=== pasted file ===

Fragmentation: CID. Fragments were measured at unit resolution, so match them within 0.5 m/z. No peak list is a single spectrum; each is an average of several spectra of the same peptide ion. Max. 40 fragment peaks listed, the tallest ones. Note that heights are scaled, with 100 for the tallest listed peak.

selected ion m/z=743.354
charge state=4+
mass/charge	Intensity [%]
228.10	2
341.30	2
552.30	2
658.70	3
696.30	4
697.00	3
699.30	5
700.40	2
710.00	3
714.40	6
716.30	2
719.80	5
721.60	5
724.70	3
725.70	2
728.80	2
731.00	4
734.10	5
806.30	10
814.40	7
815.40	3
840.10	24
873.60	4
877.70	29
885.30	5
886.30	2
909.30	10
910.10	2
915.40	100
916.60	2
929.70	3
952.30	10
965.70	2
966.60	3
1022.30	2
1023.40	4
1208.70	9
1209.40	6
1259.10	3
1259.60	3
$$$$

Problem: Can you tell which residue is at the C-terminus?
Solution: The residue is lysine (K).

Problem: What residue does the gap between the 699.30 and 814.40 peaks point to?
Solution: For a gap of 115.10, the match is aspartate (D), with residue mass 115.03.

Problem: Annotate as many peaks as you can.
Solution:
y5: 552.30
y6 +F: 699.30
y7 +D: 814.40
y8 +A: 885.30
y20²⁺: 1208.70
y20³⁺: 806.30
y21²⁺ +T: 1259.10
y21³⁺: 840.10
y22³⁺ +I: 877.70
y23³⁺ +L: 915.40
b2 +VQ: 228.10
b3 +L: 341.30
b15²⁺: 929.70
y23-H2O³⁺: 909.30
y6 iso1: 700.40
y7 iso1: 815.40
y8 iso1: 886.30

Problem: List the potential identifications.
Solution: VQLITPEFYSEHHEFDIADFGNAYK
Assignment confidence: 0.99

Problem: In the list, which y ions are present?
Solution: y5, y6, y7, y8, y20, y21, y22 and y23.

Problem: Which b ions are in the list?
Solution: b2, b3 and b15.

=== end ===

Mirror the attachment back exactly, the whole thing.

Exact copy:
Fragmentation: CID. Fragments were measured at unit resolution, so match them within 0.5 m/z. No peak list is a single spectrum; each is an average of several spectra of the same peptide ion. Max. 40 fragment peaks listed, the tallest ones. Note that heights are scaled, with 100 for the tallest listed peak.

selected ion m/z=743.354
charge state=4+
mass/charge	Intensity [%]
228.10	2
341.30	2
552.30	2
658.70	3
696.30	4
697.00	3
699.30	5
700.40	2
710.00	3
714.40	6
716.30	2
719.80	5
721.60	5
724.70	3
725.70	2
728.80	2
731.00	4
734.10	5
806.30	10
814.40	7
815.40	3
840.10	24
873.60	4
877.70	29
885.30	5
886.30	2
909.30	10
910.10	2
915.40	100
916.60	2
929.70	3
952.30	10
965.70	2
966.60	3
1022.30	2
1023.40	4
1208.70	9
1209.40	6
1259.10	3
1259.60	3
$$$$

Problem: Can you tell which residue is at the C-terminus?
Solution: The residue is lysine (K).

Problem: What residue does the gap between the 699.30 and 814.40 peaks point to?
Solution: For a gap of 115.10, the match is aspartate (D), with residue mass 115.03.

Problem: Annotate as many peaks as you can.
Solution:
y5: 552.30
y6 +F: 699.30
y7 +D: 814.40
y8 +A: 885.30
y20²⁺: 1208.70
y20³⁺: 806.30
y21²⁺ +T: 1259.10
y21³⁺: 840.10
y22³⁺ +I: 877.70
y23³⁺ +L: 915.40
b2 +VQ: 228.10
b3 +L: 341.30
b15²⁺: 929.70
y23-H2O³⁺: 909.30
y6 iso1: 700.40
y7 iso1: 815.40
y8 iso1: 886.30

Problem: List the potential identifications.
Solution: VQLITPEFYSEHHEFDIADFGNAYK
Assignment confidence: 0.99

Problem: In the list, which y ions are present?
Solution: y5, y6, y7, y8, y20, y21, y22 and y23.

Problem: Which b ions are in the list?
Solution: b2, b3 and b15.